One of Loll's letters about the outbreak of the First World War 4 August 1914


These are just a few of the many fascinating papers the Moule family of Sneads Green have left behind to provide a window on their lives and times, their thoughts and opinions.  Other sources which were not available when I catalogued the collection twenty years ago, such as genealogical information from Ancestry, now provide the collection with much more of a framework to set the records in context.  I still see something new each time I revisit the collection and maybe as more and more collections appear on line, somewhere out there in another record office there may be other papers of the Moule family, just waiting to be discovered to complement our collection.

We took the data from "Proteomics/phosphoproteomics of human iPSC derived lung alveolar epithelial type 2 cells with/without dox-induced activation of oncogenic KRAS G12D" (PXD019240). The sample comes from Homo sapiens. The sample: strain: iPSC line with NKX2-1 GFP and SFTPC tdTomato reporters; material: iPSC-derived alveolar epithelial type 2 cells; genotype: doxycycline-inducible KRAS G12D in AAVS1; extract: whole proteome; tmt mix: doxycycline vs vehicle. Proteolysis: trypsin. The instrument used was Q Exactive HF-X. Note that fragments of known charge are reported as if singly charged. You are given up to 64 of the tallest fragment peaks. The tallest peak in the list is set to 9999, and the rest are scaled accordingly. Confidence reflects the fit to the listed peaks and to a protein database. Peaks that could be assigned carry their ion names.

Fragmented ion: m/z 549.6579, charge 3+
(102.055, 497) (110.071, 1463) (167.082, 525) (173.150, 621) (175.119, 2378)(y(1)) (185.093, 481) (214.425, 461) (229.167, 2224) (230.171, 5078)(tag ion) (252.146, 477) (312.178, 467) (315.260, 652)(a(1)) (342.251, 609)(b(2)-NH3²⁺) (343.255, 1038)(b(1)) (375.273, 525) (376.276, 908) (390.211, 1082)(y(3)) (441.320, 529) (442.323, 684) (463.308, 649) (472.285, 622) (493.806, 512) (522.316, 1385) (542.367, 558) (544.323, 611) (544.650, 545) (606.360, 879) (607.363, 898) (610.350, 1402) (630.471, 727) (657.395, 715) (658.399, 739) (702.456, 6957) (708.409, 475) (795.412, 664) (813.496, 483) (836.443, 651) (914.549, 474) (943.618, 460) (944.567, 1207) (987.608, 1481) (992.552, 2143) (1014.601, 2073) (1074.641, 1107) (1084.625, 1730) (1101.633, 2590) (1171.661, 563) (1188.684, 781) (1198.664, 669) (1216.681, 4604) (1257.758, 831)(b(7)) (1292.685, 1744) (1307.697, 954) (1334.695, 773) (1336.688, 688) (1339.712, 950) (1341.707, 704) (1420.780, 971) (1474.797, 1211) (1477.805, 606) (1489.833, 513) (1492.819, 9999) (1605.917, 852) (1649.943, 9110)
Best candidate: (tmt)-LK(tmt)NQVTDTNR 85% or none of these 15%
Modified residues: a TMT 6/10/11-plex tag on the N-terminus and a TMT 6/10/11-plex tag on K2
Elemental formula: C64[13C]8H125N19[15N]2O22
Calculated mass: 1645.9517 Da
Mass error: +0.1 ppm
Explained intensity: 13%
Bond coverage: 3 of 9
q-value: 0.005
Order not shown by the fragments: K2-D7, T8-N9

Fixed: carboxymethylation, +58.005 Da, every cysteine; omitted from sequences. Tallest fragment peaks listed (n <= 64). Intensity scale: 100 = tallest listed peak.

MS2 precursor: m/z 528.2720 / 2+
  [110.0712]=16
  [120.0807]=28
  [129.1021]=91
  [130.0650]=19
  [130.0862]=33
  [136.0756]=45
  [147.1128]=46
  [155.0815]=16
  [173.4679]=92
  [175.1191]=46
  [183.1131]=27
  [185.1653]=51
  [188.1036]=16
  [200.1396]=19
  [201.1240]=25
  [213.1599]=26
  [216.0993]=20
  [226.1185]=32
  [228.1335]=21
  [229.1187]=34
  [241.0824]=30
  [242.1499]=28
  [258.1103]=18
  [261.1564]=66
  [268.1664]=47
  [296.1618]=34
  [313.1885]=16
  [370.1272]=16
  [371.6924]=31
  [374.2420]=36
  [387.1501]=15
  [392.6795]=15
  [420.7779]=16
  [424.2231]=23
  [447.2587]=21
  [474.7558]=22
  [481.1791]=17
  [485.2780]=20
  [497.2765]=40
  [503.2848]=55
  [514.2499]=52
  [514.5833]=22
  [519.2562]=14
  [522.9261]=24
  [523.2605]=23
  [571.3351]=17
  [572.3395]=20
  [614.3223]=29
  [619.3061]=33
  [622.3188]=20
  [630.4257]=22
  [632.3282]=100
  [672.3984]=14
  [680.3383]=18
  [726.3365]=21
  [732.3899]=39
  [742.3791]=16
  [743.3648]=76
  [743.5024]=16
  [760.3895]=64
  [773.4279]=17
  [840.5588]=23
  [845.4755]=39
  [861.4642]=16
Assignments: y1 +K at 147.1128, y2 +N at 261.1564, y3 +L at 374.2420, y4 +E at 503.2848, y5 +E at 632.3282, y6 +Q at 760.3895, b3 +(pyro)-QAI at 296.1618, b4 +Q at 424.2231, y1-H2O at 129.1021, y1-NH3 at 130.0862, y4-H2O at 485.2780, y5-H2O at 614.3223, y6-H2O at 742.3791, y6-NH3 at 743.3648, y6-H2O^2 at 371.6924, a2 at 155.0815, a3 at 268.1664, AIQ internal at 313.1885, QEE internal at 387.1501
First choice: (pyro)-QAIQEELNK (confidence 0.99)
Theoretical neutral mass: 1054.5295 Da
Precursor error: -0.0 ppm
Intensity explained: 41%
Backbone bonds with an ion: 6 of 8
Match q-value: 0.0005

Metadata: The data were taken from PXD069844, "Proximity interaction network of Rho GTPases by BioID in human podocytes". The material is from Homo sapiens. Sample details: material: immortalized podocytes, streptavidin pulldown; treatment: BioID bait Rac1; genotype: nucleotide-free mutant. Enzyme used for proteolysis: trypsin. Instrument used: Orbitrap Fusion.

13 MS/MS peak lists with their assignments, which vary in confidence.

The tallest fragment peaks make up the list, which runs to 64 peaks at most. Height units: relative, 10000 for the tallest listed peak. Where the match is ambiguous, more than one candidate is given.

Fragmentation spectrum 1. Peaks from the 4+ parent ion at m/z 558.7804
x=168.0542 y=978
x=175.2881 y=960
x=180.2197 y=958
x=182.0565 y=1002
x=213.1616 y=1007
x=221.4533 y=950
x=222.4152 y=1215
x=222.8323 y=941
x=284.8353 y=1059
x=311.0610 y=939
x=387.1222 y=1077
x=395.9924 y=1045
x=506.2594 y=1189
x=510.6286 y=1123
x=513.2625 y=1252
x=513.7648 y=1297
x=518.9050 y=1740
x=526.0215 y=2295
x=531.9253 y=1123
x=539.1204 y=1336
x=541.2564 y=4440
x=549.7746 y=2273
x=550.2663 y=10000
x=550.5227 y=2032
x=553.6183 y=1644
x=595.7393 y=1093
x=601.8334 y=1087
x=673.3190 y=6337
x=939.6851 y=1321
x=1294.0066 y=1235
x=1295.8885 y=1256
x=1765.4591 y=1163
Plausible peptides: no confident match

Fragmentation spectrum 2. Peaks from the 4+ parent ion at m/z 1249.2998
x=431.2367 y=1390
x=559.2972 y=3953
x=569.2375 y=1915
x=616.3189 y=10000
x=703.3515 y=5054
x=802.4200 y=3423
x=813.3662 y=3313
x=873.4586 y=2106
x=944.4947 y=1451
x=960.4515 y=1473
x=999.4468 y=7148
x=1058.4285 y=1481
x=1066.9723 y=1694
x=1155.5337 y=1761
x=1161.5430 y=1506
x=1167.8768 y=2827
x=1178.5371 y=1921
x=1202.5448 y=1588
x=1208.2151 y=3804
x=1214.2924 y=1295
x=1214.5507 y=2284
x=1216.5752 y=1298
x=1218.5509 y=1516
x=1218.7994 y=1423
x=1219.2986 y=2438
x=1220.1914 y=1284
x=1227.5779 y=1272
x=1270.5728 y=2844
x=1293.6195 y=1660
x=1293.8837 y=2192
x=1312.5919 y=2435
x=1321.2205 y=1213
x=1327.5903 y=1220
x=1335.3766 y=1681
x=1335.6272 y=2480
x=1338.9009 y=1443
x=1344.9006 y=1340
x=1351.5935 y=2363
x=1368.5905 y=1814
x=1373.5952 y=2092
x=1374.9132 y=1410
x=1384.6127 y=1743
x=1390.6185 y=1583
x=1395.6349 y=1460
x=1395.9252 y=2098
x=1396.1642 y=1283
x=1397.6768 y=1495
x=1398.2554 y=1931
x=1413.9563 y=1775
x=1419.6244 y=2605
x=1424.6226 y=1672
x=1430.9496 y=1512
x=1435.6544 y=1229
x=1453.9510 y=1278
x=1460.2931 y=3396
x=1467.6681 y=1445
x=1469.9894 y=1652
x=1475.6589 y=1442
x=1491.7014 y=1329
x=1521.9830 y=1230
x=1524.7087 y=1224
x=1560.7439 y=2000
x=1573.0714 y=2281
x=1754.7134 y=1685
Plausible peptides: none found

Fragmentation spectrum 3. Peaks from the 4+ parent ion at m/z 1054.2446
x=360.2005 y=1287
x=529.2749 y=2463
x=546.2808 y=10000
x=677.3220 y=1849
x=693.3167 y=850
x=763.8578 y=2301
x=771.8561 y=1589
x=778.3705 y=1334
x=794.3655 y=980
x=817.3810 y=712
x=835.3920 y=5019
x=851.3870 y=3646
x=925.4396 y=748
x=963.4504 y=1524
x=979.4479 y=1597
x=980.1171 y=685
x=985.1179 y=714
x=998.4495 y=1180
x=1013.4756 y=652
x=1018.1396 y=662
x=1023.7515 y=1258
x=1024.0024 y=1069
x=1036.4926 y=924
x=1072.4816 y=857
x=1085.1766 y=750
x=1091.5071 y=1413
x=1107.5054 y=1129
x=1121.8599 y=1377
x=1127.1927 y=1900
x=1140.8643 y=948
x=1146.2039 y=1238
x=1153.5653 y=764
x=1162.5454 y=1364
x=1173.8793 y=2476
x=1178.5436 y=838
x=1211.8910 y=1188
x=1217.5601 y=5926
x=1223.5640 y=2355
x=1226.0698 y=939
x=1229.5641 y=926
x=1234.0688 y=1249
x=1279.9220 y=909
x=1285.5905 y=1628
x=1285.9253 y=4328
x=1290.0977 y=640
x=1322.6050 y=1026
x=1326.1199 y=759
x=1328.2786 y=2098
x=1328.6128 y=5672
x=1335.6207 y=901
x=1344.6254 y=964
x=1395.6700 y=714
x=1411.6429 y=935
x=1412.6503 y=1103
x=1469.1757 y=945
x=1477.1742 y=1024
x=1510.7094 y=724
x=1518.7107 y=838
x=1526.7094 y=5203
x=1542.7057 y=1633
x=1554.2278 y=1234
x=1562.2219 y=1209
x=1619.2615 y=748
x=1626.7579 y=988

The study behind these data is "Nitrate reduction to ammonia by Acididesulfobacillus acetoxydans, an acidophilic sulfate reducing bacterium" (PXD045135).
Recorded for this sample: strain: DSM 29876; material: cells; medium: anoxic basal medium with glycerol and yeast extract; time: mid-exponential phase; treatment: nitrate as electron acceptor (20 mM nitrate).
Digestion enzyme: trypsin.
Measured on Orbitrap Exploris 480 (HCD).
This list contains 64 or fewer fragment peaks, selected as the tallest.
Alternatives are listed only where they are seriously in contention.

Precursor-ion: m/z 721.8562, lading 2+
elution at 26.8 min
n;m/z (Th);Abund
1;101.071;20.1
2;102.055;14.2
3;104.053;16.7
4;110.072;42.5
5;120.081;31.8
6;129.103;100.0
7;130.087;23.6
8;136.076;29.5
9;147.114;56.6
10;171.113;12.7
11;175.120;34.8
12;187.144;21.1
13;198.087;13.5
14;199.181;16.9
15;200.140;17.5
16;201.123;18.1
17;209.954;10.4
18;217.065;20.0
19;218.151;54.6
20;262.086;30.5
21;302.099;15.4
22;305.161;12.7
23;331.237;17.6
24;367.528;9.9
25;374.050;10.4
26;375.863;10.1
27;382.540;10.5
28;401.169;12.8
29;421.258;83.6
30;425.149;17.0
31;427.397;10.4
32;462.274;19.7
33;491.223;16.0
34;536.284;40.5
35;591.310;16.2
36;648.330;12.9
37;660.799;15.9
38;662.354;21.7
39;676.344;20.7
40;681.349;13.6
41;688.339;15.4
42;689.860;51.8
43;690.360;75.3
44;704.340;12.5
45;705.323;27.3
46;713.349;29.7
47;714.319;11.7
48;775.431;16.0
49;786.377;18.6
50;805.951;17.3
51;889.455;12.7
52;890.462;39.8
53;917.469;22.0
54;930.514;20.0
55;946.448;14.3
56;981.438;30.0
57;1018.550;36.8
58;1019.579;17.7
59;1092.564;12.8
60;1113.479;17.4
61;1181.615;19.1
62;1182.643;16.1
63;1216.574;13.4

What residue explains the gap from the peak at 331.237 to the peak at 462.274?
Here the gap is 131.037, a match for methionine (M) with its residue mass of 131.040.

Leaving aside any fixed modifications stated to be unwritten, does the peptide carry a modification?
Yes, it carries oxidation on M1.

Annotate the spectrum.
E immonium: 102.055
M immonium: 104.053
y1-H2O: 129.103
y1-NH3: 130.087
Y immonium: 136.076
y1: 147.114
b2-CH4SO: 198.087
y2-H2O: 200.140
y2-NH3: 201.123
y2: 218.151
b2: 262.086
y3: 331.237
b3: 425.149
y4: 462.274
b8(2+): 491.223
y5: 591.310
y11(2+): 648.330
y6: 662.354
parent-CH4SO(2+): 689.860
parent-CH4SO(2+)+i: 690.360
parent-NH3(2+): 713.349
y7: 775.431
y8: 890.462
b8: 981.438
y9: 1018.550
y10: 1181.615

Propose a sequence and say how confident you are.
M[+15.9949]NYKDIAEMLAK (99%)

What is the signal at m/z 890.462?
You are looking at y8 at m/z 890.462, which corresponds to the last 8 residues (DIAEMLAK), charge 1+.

Friday, 28 March 2014

Treasures from Worcestershire's Past: ~18~ Salwarpe Purse

This week's Treasure is an embroidered purse chosen by Julia Pincott, Archives Assistant. Here Julia explains more about this unusual item, which has been found amongst one of the parish collections held within the Archive Service at The Hive:

One of the more unusual items to be found in the Worcestershire Archives is a highly ornate late 13th or early 14th century embroidered purse belonging to the parish of Salwarpe, Worcestershire.